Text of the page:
The education reform group Arkansas Learns is running a campaign during this year’s school elections – not to elect a candidate, but to encourage people to vote.
“We’re not targeting individual candidates, individual races,” said the group’s president and CEO, Gary Newton. “We’re simply saying that this is an important election to families, communities and the state as a whole, so let’s act like it. … As long as people are electing those that govern our largest local government entities with in some cases just tens of voters, not hundreds of voters, we don’t think that’s good government.”
Early voting for school elections, held this year on Sept. 17, began Tuesday. The elections typically produce very low turnout. For example, in 2011, Steve Percival, a school board member in Fayetteville, was elected 115-113 in a zone with 8,000 voters despite the fact that the district had recently held two high-profile millage elections to raise money to build a new high school.
Arkansas Learns’ campaign includes television ads in the Little Rock, Northwest Arkansas and Jonesboro markets that will begin running mostly on television news shows starting Wednesday, Sept. 11. The ads feature the tagline, “We vote, students win.” The ad can be viewed at Arkansas Learns’ website, www.arkansaslearns.org.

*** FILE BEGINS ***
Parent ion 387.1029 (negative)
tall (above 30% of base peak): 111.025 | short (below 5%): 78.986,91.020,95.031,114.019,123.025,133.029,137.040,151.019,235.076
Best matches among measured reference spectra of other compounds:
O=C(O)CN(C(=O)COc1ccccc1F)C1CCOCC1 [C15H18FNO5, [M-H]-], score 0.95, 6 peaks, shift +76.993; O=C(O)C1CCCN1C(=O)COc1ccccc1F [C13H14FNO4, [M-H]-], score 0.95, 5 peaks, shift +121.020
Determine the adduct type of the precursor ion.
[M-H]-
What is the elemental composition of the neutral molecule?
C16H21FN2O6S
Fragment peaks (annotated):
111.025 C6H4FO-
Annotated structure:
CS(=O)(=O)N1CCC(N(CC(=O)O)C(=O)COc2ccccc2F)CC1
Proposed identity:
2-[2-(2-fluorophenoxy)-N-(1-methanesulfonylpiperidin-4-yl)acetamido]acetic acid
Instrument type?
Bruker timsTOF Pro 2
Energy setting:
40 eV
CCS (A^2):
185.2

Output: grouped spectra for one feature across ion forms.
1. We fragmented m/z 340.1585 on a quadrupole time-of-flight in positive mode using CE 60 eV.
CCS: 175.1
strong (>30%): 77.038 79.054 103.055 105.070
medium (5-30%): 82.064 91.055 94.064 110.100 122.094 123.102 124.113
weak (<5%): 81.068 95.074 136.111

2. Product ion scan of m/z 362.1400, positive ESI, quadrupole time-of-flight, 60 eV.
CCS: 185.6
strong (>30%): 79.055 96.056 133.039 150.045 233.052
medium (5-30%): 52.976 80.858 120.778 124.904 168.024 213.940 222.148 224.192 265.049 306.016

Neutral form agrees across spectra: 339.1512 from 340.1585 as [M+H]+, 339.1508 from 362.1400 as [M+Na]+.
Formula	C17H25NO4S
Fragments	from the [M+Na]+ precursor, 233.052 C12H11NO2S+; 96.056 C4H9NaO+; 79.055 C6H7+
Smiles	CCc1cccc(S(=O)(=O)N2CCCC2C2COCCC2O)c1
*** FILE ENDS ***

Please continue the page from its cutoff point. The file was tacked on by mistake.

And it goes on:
Radio ads began running earlier this week, and the campaign is using print ads and social media. The campaign also is making targeted recorded telephone calls in various markets encouraging people to vote. Newton said Arkansas Learns has reached out to community leaders in various cities. He said he is unaware if there has ever been a get-out-the-vote campaign for Arkansas school elections.
In addition to heading Arkansas Learns, Newton serves as director of the Arkansas Education Reform Foundation, which supports increased school choice options and is supported by some of the state’s business leaders. Its founders include Jim Walton, Steve Stephens, Claiborne Deming of Murphy Oil, and Walter Hussman, owner of the Arkansas Democrat-Gazette.
Unlike many elected officials, Arkansas school board members are not paid for their service, and their campaigns rarely spend much money or attract much media attention. Newton said many Arkansans are not aware when school elections occur.
Arkansas Learns was among several groups that proposed moving school election dates to the November elections in this year’s legislative session, but that effort failed.
“Even those that were opposed to changing the date said we just need to get more people to vote,” Newton said. “So we chose, rather than licking our wounds, we chose to try to do just that.”